© Herald file photo
Dogs and their mushers get going at last year‚Äôs Canadian Challenge Sled Dog Race, which is set to return to downtown Prince Albert this year.
In a return to form, the 17th Annual Canadian Challenge Sled Dog Race is returning to downtown Prince Albert next month.
‚ÄúThe last couple of years there were ice problems,‚ÄĚ spokesperson Bernie Zintel explained. ‚ÄúThe ice was too thin, we just couldn‚Äôt run ‚Ä¶ They‚Äôre out trekking today and it should be OK. We‚Äôre going to make a good of it.
‚ÄúThey go right down central, right across from City Hall ‚Ä¶ I‚Äôm almost positive.‚ÄĚ
The thickness of North Saskatchewan River ice will continue to be measured to ensure conditions remain safe for a downtown sled dog launch.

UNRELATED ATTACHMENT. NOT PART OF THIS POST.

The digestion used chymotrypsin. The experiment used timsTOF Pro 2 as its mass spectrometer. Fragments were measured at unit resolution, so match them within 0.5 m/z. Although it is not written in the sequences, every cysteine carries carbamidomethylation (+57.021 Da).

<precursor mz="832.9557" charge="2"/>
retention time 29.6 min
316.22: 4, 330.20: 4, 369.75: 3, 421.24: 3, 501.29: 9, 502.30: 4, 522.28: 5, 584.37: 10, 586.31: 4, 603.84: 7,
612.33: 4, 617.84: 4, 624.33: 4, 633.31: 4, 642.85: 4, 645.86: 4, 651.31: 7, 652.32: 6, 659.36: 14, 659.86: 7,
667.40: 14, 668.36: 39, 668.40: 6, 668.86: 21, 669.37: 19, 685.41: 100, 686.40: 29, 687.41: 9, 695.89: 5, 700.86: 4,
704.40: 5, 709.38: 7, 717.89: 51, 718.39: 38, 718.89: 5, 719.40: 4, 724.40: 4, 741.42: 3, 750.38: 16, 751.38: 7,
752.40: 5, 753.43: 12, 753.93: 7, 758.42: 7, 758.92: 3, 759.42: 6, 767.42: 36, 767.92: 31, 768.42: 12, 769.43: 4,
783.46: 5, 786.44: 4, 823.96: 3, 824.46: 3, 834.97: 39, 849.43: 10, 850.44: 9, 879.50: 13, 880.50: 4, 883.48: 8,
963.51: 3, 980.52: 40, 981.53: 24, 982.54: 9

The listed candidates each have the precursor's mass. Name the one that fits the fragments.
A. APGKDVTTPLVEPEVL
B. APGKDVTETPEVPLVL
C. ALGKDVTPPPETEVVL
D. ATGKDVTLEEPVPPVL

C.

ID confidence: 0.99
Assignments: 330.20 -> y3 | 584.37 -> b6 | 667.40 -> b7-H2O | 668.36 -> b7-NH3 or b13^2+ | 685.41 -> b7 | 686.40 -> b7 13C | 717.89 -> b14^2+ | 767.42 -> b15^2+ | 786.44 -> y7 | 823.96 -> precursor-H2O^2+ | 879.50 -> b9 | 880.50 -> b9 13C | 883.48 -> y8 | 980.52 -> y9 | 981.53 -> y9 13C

For the last couple of years, the race has started a few kilometres north of the city, attracting a crowd of little more than 100 people.
In its downtown Prince Albert setting, Zintel anticipates a draw of between 500 and 600.
Between 15 and 20 mushers will begin their 517-kilometre trek on February 18 at noon.
Dogs will race north down Central Avenue from outside of City Hall and then turn east down River Street, turning back north at the boat launch where they will continue on their lengthy journey.
Although often confused with the Prince Albert Winter Festival, which takes place in the same area, at the same time and with smaller sled dog events, Zintel notes that the Canadian Challenge Sled Dog Race is its own entity.
The organization‚Äôs website, www.canadianchallenge.com, outlines more specifics.
‚ÄúWe can always use volunteers,‚ÄĚ Zintel said. ‚ÄúI‚Äôll be down in the office most of the time after this week. We‚Äôre right at 1105 Central Ave. They can come fill out a form and we‚Äôll put them to work.‚ÄĚ
The Daily Herald will catch up with the Prince Albert Downtown Improvement District Association before Feb. 18 to let readers know what to expect during the day.
The organization planned on holding a daylong series of events and activities last year, before the event was forced north of the river due to dodgy ice.